Chilliwack school needs help addressing poverty

Chilliwack school needs help addressing poverty

“A lot of money is allocated to support programs here but there are a few … loopholes where some families aren’t receiving proper food or clothing and we are unable to provide as much as they need.” — teacher Ashley Munro

Chilliwack Central Elementary is a small school in the heart of this small city’s downtown but there’s nothing insignificant about the effects poverty is having on the lives of some of the 200 children who attend here.

For families on social assistance or living on minimum wage or having low paying jobs their needs are multiple. They need food, they need clothing, they need ordinary hygiene items — they need a foothold in a world of sufficiency that gets farther away by the week as the increasing cost of food and rent is leaving them helpless.

Teacher Ashley Munro has watched it all unfold since she joined the school six years ago.

“Our needs are quite grand,” says Munro — grand being an adjective for large not wonderful. “A lot of money is allocated to support programs here but there are a few … loopholes where some families aren’t receiving proper food or clothing and we are unable to provide as much as they need.”

It’s a description of the state of affairs in every inner-city school in B.C.

Loopholes or not, those shortfalls aren’t being neglected.

Off-the-books schemes are being used to feed these families and clothe and provide for their kids whose ages range from six to 10 years.

So where does the money come from to do that?

“I apply for grants,” says Munro.

“I post on Facebook and Instagram that I’m looking for things. I receive quite a few donations from people I know, friends, family,” she says before finally admitting she’s the largest donor behind it all.

The scope of the effort is remarkable, from sending food home in children’s backpacks so families can eat — delivering it herself sometimes — to worrying about their dental and personal hygiene, and if they’re sufficiently dressed.

“Sometimes I’ll reach out to families and ask if they need further support at home for food,” she says. “We get a donation from FreshCo so I try to take what I can from there, then I’ll put together food bags. A lot of people don’t have cars so sometimes I’ll just drive the food to their homes.”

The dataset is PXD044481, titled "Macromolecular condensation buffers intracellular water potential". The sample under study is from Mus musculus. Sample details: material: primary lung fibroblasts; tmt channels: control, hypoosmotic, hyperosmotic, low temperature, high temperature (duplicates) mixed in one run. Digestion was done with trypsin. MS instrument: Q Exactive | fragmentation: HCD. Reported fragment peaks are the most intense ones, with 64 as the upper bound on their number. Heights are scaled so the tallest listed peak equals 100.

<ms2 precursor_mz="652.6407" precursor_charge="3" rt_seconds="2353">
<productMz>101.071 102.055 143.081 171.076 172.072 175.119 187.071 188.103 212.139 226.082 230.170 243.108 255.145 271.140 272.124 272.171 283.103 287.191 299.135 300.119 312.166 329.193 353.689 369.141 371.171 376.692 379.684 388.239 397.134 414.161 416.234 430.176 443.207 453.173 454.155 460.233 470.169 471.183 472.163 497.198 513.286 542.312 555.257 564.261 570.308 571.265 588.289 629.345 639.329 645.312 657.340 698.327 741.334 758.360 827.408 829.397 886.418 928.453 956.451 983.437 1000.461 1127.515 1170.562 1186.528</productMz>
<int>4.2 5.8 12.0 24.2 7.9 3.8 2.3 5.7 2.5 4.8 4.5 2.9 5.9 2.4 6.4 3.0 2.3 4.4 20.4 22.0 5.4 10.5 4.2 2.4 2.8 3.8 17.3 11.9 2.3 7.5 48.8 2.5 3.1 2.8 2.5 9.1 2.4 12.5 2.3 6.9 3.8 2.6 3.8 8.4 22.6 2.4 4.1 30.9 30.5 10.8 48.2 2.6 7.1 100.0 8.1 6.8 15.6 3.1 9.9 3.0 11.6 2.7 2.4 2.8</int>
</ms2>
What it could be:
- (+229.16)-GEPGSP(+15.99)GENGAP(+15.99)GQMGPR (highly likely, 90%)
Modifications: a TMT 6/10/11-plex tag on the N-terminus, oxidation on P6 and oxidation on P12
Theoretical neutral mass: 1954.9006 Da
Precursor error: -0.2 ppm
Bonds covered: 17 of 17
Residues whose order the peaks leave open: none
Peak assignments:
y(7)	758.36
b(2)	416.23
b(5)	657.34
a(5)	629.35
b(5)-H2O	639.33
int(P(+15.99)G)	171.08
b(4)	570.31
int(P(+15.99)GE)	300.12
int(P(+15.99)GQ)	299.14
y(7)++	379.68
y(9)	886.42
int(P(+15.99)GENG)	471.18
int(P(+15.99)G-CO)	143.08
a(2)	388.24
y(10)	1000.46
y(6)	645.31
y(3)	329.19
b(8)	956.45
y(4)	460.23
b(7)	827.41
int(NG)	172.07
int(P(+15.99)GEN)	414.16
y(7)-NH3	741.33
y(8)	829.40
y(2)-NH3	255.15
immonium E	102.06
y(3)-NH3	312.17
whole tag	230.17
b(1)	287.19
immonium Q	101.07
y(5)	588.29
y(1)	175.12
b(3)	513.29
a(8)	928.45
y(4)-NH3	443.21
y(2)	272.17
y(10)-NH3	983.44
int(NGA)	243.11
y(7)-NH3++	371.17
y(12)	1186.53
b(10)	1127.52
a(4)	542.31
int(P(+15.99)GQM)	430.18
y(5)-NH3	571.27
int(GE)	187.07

She also spends time in Costco buying snacks and searching through thrift stores for clothes and shoes.

Concerned about dental hygiene she asks her dentist every year for toothbrushes and toothpaste.

But she’s been paying out of her own pocket when those items run out and for food and shampoo, hair brushes, hair ties, socks and underwear.

One year she spent the fall knitting headbands for children to keep them warm while walking to school.

“Some of the stories here are heartbreaking and some are light and full of joy,” she says. “But we have a really big issue with routine. About half of my class needs food in the morning because they are not being fed at home. Some children haven’t slept or are working through a lot of trauma which stops them from having a restful sleep.”

Lack of sleep results in them being late and missing breakfast, so she’s planning to fill that large loophole by providing a late breakfast that would support some of the 60 children in three classes found on the upper floor of the school.

Munro has applied to The Vancouver Sun’s Adopt-A-School program for $5,500 to buy snacks, breakfast food, utensils, a toaster, microwave and to purchase shoes, clothes and basic necessities for some of the kids.

“Winter is approaching and we have a lot of students who don’t have rain jackets or warm enough sweaters. It gets down to socks, proper shoes — a lot of them have holes in their shoes.

“We try and find donations for shoes but around this time we are very low on donations because we just keep handing things out. Yes, extra socks, shoes, mitts … winter approaching is always a hard time.

“But we all do what we can. It’s definitely a work from the heart.”

By Gerry Bellett (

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